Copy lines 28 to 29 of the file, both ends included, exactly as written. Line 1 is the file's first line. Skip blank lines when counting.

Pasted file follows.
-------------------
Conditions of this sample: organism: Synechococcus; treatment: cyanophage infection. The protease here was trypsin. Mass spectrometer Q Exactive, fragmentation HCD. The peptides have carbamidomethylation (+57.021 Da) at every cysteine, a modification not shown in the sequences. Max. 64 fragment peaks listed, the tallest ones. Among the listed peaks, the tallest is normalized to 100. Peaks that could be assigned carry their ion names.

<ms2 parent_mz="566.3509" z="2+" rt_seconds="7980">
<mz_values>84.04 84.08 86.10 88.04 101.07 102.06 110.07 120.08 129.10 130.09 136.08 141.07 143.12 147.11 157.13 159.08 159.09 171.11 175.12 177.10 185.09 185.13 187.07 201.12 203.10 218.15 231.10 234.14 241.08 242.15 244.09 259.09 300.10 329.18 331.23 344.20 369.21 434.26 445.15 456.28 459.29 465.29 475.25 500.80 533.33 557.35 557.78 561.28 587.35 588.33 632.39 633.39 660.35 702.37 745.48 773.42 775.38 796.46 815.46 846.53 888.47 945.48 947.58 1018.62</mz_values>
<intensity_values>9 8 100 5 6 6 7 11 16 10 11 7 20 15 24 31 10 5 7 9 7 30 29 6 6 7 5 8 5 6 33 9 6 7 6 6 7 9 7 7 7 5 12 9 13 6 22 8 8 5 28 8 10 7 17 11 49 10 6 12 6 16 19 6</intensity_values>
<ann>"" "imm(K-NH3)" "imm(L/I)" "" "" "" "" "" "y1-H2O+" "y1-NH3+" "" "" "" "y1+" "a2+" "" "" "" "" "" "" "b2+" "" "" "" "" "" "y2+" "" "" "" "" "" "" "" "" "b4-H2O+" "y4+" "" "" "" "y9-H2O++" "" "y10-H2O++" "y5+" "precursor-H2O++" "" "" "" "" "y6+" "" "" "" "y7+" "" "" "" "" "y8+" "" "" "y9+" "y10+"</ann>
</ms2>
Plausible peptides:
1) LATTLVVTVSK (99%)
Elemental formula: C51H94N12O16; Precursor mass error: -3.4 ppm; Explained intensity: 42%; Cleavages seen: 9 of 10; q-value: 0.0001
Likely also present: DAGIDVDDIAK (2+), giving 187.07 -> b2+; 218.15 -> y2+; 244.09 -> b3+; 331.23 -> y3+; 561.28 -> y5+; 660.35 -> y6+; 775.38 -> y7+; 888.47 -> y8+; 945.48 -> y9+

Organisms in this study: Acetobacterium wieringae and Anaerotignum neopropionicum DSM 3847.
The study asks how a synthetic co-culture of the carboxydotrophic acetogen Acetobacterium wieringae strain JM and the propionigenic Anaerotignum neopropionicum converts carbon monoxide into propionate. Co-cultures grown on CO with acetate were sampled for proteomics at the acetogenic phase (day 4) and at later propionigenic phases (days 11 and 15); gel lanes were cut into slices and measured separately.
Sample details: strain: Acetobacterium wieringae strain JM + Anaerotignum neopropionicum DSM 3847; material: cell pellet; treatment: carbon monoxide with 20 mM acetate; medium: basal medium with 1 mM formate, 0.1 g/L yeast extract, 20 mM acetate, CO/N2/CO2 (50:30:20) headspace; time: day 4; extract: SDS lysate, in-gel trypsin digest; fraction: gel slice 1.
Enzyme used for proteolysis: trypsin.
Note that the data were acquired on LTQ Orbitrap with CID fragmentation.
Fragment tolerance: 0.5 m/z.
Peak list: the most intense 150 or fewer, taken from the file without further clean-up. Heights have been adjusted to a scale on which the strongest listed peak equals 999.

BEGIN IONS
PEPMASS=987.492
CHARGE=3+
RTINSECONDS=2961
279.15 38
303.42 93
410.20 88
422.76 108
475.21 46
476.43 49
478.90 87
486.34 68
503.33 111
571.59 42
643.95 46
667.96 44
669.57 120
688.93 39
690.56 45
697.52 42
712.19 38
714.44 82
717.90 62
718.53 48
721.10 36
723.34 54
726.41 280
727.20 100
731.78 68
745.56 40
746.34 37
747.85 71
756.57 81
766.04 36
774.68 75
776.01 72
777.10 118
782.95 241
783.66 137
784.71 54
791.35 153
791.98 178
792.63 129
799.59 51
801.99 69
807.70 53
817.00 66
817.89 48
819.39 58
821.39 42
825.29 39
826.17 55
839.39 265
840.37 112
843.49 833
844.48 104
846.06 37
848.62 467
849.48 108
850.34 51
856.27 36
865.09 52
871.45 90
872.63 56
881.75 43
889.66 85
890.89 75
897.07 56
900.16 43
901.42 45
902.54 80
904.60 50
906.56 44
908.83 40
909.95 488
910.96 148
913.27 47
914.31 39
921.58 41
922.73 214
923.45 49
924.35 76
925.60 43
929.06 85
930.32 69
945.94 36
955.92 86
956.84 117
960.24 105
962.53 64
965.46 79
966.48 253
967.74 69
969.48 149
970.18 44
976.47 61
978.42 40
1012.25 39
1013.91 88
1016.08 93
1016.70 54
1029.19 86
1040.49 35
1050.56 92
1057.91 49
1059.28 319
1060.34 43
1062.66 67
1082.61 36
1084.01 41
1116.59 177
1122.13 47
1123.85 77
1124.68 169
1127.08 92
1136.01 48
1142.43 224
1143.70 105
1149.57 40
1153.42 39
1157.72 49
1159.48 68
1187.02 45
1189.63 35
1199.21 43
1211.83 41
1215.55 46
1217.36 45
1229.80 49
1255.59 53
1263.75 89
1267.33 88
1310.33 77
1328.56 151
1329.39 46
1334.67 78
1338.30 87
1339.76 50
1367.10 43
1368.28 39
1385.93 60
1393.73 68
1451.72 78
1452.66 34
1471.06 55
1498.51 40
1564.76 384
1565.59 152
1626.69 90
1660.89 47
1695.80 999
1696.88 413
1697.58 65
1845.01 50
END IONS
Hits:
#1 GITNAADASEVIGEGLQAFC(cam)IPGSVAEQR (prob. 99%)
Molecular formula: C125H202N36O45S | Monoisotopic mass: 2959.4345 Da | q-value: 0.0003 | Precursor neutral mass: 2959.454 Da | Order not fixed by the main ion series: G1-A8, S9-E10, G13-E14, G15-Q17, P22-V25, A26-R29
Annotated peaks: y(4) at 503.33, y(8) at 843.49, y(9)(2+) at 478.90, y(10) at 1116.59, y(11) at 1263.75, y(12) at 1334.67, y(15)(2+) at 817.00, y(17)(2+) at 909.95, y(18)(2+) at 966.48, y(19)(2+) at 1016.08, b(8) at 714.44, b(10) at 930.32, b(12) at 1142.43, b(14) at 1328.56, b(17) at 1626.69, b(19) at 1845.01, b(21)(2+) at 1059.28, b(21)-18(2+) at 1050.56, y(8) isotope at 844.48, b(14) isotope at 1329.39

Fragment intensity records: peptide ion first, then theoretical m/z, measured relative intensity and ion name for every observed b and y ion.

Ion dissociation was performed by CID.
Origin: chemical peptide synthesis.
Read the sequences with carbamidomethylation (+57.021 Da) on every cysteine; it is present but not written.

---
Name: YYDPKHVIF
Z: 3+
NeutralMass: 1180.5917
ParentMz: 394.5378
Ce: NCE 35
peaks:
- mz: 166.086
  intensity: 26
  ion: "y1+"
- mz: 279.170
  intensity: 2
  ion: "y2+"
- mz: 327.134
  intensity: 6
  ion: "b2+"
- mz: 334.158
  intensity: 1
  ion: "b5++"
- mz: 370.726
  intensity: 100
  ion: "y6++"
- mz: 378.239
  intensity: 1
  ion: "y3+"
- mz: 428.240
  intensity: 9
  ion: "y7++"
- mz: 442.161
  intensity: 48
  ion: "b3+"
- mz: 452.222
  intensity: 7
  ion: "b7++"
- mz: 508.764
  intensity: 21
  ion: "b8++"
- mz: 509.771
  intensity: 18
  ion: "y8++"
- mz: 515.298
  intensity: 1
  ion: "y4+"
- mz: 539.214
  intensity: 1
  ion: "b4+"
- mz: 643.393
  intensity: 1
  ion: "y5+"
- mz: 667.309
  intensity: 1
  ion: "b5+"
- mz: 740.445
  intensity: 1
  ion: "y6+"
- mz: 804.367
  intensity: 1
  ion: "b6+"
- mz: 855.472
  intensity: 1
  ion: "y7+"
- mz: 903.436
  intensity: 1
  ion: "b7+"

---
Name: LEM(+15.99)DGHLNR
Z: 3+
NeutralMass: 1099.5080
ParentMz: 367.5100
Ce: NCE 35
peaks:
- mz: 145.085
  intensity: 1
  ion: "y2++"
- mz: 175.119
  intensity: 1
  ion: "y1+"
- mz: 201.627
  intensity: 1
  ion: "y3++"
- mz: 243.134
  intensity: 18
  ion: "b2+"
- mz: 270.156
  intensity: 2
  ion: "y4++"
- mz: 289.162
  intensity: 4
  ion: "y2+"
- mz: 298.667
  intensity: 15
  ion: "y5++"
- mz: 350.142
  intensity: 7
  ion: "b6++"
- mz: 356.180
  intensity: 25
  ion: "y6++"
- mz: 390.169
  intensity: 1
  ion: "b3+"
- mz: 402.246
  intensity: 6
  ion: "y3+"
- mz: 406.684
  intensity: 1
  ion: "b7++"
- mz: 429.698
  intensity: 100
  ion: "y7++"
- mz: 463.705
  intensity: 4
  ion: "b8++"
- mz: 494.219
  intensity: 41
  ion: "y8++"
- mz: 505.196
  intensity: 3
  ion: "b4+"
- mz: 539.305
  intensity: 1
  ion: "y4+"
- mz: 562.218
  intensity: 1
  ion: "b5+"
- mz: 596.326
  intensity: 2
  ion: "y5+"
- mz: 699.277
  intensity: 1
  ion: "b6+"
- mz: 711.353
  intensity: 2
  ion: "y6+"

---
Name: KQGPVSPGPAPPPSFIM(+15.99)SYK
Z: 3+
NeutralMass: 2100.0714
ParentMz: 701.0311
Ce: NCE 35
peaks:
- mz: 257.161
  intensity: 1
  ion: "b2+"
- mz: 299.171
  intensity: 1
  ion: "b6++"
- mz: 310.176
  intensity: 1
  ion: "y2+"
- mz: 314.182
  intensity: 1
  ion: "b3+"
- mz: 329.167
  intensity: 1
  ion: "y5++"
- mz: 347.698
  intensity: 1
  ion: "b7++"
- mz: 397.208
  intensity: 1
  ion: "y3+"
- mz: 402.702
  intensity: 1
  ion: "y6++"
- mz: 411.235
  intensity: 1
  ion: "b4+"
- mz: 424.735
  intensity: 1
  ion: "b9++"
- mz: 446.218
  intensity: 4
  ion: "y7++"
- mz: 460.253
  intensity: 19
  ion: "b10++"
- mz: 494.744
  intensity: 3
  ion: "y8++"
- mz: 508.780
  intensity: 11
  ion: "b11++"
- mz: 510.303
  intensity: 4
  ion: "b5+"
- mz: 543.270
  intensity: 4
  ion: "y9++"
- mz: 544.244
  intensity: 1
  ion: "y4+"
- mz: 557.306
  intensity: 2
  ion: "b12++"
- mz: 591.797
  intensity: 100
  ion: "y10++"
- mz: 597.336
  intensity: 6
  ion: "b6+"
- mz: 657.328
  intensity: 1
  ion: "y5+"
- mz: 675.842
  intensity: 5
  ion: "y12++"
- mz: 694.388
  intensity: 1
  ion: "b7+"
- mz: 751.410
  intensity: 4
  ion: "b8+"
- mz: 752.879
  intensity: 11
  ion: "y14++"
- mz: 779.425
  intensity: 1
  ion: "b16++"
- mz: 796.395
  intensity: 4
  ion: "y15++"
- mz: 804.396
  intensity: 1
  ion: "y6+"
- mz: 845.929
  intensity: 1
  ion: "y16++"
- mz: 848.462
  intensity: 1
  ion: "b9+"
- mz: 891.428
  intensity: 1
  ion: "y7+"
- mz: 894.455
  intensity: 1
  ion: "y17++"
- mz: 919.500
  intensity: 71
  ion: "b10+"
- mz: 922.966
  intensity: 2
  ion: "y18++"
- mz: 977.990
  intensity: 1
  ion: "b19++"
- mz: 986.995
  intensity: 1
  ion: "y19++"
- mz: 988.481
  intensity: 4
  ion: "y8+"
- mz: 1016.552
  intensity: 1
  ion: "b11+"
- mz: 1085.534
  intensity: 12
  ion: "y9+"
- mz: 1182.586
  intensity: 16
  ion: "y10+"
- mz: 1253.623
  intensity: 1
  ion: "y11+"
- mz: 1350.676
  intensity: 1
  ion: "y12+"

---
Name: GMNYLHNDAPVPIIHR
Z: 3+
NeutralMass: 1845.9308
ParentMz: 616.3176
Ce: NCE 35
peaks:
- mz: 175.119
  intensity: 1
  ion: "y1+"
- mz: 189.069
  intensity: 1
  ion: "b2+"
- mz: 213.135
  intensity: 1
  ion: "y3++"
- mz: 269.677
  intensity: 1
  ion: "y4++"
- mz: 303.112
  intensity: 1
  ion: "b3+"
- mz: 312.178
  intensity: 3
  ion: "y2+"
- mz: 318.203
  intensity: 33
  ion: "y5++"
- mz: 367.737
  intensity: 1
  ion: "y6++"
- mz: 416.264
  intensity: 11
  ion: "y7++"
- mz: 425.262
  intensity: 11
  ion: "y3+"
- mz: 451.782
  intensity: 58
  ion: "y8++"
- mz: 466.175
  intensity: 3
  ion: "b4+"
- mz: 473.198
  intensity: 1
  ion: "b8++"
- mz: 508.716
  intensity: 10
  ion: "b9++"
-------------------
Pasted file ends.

478.90 87
486.34 68